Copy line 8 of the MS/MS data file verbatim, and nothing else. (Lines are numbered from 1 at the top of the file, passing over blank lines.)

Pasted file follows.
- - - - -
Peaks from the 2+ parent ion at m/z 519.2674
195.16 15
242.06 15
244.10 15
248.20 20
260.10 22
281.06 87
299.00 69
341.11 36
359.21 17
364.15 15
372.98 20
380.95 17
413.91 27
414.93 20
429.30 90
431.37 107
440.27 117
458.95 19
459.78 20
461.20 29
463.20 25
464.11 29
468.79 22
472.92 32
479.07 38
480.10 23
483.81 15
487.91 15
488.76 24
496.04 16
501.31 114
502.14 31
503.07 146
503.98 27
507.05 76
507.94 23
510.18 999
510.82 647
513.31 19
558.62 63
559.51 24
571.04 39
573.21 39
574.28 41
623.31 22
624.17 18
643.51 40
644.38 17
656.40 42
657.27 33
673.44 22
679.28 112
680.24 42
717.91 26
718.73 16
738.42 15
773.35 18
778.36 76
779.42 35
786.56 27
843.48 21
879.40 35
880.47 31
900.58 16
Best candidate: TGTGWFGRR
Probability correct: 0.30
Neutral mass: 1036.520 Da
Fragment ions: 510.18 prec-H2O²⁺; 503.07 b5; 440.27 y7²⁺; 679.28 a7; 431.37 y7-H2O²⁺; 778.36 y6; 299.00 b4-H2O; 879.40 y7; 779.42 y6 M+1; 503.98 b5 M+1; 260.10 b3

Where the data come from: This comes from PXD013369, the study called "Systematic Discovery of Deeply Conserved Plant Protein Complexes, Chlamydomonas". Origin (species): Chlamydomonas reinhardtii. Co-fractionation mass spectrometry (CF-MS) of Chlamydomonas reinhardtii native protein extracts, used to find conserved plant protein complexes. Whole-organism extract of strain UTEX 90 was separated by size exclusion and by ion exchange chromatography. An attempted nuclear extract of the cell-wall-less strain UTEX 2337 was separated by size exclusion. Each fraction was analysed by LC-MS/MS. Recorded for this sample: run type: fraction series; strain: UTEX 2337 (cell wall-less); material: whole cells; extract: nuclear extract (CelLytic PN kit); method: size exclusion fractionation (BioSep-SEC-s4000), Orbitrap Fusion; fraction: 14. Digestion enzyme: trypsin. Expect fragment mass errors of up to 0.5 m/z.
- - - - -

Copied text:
299.00 69